While there are ways to manage chronic pain, patients suffering from it continue to look for ways to control symptoms more effectively. One option for them is to turn to Internet-based courses.
Washington State University researchers learned that online programs focusing on non-medical alternatives (increasing physical activity, thinking more positively and dealing with emotions) can assist patients with managing chronic pain, which in return reduces their reliance on opioids.
Lead study author Marian Wilson, an assistant professor in the College of Nursing, tracked a total of 43 participants with chronic non-cancer pain through an eight-week course. The Internet-based program used for the experiment, Goalistics Chronic Pain Management Program, which was designed by two psychologists who based their product on evidence-based pain strategies, enabled users to manage psychological, social and health issues associated chronic pain.
“When I was planning my dissertation I was looking for something that was specifically designed for chronic pain patients to help manage their symptoms,” Wilson told Clinical Pain Advisor in an interview. “This was the only program at that time I could find readily available online. Now there are a few others you may be able to find online but I am not sure how much their effectiveness has been tested with research.”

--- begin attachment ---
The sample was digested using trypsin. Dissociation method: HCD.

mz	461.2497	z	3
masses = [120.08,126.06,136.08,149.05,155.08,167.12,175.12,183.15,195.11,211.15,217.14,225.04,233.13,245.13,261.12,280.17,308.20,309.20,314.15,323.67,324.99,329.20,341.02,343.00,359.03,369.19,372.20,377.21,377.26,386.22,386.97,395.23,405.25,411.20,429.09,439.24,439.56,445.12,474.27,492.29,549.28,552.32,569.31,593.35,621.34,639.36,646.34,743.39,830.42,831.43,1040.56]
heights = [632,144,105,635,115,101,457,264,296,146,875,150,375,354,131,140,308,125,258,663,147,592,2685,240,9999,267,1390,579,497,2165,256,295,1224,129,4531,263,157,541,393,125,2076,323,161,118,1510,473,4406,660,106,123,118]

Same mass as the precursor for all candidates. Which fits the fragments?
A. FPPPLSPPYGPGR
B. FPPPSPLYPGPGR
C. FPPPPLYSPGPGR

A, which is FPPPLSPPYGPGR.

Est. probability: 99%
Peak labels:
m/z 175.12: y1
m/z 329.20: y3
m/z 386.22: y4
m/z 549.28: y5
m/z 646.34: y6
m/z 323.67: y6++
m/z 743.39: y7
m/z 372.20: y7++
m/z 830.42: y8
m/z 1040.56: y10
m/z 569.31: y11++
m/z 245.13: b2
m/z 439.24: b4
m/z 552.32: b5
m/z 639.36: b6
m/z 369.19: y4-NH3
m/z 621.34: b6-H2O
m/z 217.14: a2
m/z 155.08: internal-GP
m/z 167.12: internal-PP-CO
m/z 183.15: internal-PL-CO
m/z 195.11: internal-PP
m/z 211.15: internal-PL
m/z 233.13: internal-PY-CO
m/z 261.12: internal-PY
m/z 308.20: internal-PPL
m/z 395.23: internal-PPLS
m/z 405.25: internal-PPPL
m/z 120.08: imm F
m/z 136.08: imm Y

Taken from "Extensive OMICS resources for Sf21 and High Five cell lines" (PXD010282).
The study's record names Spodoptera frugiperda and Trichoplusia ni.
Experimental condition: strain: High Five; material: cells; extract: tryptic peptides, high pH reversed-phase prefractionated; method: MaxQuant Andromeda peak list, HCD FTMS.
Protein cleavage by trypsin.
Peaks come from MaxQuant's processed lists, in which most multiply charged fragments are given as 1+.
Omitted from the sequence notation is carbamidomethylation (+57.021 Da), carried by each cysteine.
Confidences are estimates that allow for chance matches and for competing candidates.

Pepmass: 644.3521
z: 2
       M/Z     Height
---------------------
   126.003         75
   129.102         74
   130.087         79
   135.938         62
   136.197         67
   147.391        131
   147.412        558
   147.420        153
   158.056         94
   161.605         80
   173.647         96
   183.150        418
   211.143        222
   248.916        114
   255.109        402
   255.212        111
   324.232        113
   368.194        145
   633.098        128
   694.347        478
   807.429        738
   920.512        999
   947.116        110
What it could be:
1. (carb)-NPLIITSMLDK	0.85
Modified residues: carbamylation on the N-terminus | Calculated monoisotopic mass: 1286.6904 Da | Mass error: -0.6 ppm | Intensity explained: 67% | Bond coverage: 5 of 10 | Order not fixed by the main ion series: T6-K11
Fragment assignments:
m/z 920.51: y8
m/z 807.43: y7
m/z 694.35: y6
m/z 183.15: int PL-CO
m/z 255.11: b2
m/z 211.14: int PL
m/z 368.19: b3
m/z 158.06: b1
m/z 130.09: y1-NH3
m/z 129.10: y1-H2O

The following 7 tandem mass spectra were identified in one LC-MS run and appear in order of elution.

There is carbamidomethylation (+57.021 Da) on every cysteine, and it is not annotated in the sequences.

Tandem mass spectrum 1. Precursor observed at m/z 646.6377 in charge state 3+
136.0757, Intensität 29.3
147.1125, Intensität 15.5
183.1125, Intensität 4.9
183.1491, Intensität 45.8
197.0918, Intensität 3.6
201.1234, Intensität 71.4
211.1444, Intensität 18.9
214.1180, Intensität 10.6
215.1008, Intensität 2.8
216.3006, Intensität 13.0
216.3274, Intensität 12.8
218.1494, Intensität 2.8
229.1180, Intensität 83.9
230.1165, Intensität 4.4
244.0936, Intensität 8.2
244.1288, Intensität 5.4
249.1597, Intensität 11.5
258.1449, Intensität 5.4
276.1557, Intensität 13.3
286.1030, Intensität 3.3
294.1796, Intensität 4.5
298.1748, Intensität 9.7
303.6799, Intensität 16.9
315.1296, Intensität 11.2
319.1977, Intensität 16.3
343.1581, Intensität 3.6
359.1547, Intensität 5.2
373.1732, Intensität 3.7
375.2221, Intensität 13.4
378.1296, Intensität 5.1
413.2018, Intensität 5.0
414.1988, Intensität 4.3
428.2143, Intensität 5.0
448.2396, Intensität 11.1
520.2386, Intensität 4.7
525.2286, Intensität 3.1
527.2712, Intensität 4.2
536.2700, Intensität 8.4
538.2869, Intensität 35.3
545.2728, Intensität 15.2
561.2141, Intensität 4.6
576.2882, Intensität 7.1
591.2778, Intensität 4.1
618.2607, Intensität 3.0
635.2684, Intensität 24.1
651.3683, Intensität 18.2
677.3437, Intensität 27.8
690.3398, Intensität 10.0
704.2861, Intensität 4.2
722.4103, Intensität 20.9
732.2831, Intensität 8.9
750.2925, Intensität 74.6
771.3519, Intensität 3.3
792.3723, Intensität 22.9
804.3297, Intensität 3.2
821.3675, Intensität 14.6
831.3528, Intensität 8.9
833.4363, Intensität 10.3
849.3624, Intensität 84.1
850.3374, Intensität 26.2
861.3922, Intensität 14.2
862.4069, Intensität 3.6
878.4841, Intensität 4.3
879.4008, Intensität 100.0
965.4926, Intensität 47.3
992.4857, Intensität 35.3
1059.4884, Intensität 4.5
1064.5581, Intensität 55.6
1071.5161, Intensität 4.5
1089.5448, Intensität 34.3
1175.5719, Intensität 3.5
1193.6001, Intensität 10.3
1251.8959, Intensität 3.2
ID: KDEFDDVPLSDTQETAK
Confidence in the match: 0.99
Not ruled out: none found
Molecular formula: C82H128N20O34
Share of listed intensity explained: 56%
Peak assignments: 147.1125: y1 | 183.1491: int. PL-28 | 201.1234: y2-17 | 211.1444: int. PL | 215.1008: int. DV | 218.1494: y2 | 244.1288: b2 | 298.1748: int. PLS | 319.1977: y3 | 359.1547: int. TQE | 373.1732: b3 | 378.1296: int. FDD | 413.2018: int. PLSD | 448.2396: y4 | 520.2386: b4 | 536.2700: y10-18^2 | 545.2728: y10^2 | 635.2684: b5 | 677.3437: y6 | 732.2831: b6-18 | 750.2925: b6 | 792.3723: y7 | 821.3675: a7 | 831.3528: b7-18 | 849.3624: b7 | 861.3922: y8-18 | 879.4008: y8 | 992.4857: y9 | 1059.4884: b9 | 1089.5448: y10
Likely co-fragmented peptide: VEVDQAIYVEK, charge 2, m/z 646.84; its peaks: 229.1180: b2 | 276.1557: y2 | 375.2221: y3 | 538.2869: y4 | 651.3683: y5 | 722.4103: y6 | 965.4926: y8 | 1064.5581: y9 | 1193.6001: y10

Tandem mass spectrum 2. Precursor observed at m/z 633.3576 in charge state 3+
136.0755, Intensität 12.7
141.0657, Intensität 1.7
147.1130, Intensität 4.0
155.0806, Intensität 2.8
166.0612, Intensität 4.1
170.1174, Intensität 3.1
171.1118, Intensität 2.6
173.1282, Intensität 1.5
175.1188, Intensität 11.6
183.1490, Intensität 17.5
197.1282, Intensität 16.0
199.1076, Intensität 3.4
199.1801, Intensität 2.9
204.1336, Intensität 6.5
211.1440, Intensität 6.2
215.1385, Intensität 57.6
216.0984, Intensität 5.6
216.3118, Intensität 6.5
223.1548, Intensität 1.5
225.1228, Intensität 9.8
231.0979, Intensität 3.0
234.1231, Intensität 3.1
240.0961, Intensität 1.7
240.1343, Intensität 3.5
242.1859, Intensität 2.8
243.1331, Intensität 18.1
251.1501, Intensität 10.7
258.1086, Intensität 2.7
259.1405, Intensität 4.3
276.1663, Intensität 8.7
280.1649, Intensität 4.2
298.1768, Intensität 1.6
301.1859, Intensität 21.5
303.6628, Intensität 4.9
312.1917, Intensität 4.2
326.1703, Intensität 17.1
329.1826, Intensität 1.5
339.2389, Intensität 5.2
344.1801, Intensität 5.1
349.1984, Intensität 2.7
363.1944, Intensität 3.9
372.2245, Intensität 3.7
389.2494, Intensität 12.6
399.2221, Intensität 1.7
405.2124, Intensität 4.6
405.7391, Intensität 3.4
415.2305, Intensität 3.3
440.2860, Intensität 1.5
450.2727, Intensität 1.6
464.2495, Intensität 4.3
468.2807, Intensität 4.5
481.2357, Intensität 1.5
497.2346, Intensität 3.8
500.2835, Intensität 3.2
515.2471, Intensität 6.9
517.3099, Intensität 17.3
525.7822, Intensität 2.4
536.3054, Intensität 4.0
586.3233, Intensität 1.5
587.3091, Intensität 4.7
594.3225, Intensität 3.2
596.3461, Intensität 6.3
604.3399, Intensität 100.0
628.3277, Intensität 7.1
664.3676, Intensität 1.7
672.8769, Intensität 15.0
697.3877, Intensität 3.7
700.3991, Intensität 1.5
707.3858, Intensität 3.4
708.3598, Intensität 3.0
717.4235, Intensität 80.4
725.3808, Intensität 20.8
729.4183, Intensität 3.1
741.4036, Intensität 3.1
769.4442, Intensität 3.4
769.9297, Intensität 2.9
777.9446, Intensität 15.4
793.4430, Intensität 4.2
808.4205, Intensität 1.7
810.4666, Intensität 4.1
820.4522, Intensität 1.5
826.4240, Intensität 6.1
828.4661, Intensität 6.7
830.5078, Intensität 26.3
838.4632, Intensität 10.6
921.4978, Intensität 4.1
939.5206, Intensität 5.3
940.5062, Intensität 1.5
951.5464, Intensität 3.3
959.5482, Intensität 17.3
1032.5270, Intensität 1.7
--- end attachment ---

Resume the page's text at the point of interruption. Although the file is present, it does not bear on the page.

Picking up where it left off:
When Wilson’s team compared her findings to a similar-sized control group, they found that participants reported that they adopted more practices to change their negative thinking patterns into positive ones. They additionally reported the use relaxation techniques to help control pain.
“Patients on opioids are willing and able to learn non-drug methods to assist in their pain control,” Wilson said. “Due to the stigma attached to chronic pain patients, it is often assumed they only want a pill and are not receptive to other options that can help them take control and manage their pain more safely.”
Four out of five participants who used the available Web-based program made progress toward goals to reduce or eliminate pain or other unspecified medications.
After using the tool, several participants noted to Wilson that they would’ve liked to see more reminders and prompts to engage. “Ideally, providers will offer it as a tool and help patients engage in their pain self-management plan,” she said.
“Reducing reliance on opioids is an important goal with what we now know about long-term opioid use for chronic pain,” she said. “Opioids may be necessary for some patients to preserve quality of life, I do not want to suggest patients should not have access to them, but they should be used in conjunction with other non-drug methods and never be considered as the sole solution for chronic pain.”
1. Wilson M, et al. ASPMN. 2015; doi: 10.1016/j.pmn.2014.09.009.